Autism, ADHD and Neurodivergent Individuals - Interview with Rachel Worsley from Neurodiversity Media

August 09, 2021

Autism, ADHD and Neurodivergent Individuals - Interview with Rachel Worsley from Neurodiversity Media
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Rachel Worsley is the founder and CEO of Neurodiversity Media, a media company that promotes accessible storytelling augmented by technology. She edits the NeuroWork newsletter, which translates original research about neurodiversity in the workplace into stories and resources that empower the neurodivergent community, their supporters and business. Rachel has a background in medical journalism and legal marketing. Her personal experience being diagnosed with ADHD and autism in 2018 led her to pursue entrepreneurship, first by founding a creative business before starting Neurodiversity Media in 2019. She is based in Sydney, Australia.

Learn more about Rachel at - https://www.neurodiversitymedia.com/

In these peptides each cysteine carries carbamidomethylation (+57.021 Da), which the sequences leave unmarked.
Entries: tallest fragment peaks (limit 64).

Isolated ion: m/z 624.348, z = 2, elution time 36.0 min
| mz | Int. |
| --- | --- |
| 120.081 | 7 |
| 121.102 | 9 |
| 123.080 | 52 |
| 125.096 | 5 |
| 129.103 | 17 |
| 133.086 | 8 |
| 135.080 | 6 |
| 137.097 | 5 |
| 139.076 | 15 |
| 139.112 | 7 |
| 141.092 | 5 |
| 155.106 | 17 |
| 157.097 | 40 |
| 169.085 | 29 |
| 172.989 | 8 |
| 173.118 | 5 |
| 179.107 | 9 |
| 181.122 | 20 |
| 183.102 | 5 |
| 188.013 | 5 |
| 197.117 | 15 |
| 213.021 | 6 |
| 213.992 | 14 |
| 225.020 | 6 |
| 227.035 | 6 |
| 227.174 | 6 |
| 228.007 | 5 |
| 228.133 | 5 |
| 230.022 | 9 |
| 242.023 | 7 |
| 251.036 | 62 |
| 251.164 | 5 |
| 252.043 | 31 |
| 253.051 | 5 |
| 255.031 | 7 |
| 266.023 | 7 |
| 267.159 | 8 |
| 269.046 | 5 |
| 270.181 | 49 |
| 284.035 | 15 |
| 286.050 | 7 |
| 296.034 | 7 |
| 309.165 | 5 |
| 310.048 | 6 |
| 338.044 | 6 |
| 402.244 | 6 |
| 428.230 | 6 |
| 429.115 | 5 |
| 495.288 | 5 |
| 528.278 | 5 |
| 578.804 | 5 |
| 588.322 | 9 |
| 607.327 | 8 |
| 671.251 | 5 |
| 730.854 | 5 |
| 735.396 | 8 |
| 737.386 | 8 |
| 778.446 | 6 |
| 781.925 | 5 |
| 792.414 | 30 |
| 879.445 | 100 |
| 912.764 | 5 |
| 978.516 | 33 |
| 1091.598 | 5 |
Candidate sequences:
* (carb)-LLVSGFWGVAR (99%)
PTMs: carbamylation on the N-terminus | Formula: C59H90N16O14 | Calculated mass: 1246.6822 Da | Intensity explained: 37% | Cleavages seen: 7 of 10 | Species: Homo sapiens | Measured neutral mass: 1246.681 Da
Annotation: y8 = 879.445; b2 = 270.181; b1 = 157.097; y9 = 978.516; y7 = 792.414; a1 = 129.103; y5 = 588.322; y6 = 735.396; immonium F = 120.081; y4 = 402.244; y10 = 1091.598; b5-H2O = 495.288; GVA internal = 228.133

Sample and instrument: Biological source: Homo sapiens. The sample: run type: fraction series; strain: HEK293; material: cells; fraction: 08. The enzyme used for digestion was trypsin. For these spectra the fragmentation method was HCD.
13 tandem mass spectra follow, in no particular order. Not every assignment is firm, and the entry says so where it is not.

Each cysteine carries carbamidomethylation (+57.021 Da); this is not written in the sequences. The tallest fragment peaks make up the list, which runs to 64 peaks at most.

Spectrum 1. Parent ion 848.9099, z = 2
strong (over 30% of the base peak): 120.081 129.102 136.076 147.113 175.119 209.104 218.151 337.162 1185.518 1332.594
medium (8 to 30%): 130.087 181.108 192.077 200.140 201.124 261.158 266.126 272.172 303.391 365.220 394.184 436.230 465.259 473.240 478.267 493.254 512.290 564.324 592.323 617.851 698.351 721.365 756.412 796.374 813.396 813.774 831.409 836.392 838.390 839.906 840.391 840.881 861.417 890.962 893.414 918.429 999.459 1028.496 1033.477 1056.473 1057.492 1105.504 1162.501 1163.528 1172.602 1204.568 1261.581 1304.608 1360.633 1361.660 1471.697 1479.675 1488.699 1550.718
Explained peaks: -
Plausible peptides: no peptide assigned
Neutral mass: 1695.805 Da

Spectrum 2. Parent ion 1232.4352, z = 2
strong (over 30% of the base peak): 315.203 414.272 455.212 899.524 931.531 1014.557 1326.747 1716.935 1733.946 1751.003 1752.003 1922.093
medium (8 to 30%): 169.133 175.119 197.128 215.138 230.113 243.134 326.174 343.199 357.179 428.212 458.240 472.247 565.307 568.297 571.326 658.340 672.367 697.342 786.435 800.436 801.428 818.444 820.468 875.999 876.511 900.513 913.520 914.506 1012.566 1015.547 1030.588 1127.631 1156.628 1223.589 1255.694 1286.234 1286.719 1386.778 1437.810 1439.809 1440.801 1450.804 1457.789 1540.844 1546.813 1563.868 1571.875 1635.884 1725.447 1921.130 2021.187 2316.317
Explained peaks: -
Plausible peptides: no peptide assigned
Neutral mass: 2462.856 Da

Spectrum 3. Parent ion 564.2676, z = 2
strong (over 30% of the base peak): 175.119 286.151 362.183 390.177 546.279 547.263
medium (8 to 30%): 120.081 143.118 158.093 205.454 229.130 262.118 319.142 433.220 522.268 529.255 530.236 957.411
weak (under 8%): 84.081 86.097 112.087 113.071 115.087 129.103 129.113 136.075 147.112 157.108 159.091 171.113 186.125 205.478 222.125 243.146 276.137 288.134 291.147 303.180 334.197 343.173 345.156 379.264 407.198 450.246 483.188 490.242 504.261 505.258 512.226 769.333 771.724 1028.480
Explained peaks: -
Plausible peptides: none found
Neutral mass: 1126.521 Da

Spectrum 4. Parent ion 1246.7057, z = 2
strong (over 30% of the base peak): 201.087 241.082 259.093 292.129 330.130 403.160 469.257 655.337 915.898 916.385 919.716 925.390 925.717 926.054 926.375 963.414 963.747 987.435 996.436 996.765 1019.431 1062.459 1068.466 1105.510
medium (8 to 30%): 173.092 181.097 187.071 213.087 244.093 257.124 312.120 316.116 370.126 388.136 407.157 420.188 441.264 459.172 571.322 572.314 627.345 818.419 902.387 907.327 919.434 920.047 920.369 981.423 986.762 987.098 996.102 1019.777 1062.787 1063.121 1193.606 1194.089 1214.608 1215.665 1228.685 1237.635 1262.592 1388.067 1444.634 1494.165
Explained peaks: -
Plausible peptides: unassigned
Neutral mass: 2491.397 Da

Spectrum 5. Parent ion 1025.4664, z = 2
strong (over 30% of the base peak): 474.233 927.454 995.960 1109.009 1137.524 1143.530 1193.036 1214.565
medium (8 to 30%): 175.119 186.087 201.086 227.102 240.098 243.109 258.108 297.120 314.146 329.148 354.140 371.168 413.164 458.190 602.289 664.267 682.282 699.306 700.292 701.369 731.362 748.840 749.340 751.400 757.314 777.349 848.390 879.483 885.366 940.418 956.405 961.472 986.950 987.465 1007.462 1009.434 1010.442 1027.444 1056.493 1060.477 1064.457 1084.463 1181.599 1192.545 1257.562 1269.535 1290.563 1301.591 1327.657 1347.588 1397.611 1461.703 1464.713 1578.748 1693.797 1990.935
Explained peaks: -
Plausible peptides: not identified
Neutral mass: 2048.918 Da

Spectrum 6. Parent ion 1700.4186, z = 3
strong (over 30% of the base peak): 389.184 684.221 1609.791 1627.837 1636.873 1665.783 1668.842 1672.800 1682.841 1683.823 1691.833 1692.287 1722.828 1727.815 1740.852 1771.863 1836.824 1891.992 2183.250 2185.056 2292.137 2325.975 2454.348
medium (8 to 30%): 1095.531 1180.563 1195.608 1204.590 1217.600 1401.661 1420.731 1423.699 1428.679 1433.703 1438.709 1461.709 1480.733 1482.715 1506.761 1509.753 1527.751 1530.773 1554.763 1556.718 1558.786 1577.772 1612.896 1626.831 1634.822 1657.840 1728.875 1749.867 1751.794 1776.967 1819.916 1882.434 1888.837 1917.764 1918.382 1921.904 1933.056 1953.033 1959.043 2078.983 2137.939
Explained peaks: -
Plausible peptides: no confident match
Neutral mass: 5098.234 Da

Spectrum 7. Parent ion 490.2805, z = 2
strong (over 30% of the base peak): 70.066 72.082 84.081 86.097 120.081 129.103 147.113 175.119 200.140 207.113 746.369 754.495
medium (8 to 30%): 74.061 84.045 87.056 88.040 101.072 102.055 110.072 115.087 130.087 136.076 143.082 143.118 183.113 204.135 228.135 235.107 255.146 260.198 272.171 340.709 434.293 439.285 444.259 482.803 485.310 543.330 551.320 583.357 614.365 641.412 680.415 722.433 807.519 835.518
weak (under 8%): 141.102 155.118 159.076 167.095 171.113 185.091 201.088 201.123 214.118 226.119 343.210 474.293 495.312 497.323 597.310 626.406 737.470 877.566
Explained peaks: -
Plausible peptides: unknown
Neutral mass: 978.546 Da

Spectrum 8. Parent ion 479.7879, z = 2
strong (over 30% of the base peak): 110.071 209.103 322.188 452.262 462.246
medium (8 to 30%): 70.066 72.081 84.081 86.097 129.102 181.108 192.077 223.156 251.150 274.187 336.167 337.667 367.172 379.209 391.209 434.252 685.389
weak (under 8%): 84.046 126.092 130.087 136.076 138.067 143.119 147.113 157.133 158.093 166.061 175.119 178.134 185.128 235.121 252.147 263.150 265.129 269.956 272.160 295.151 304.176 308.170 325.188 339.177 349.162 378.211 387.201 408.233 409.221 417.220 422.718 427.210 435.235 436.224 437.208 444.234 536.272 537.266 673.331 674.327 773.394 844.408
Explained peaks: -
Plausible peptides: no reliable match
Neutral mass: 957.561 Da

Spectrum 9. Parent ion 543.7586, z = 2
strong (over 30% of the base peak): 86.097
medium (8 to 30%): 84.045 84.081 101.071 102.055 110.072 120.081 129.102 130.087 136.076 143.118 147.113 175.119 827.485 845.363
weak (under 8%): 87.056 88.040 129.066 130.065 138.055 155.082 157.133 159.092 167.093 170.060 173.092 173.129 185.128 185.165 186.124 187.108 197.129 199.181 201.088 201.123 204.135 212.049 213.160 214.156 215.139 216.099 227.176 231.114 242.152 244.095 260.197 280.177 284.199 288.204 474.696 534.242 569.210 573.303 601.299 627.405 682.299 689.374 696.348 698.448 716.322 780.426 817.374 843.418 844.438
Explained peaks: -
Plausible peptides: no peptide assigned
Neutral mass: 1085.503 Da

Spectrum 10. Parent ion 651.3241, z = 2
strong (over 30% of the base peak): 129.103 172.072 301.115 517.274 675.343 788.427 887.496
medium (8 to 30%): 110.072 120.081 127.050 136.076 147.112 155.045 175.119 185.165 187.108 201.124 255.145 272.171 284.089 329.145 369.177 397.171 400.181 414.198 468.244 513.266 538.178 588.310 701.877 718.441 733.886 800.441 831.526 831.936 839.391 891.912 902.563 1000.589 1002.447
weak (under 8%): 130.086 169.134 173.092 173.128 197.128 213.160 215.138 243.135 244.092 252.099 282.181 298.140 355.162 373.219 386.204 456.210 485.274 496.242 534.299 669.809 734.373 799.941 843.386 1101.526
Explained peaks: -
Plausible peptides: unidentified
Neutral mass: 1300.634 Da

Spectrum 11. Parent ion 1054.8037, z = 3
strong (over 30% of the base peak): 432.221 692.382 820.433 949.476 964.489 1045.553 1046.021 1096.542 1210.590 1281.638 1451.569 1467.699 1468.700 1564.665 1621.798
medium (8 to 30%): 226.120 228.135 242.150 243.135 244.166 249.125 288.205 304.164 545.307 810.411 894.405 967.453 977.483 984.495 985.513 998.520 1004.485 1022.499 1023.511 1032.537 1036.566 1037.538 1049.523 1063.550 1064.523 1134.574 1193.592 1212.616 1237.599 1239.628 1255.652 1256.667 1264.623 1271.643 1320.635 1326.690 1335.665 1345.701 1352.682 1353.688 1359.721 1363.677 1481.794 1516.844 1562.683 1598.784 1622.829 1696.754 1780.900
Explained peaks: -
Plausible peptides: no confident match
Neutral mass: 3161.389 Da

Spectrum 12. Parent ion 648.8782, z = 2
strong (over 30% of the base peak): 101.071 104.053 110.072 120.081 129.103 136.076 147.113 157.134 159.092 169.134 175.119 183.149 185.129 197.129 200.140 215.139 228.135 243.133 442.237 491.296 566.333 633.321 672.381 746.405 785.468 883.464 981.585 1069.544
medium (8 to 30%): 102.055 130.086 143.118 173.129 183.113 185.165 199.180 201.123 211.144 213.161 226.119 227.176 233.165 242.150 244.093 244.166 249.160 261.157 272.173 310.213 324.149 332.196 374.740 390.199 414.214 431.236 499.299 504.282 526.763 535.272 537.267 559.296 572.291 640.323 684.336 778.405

Become a free member of the Resource Library here: www.neurodiversitymedia.com/join

Chapters

00:00 - 2:53 - Introduction of Rachel and what she does
2:53 - 7:10 - Why so late for ADHD and Autism diagnosis?
7:10 - 8:52 - Interesting data and findings regarding Autism and ADHD?
8:52 - 9:52 - Was Love on the Spectrum good for awareness?
9:52 - 13.33 - Who champions ADHD and Autism awareness?
13.33 - 14:25 - People not pursuing a diagnosis?
14:25 - 17:00 - What’s the barrier to getting an ADHD/autism diagnosis?
17:00 - 19:00 - The cost of medication?
19:00 - 21:51 - Autism?
21:51 - 23:00 - Harnessing Autism
23:00 - 25:00 - Self-medication
25:00 - 26:15 - ADHD is different for everybody?
26:15 - 27:49 - Prevalence of ADHD in Australia?
27:49 - 29:35 - Teachers training for ADHD and Autism?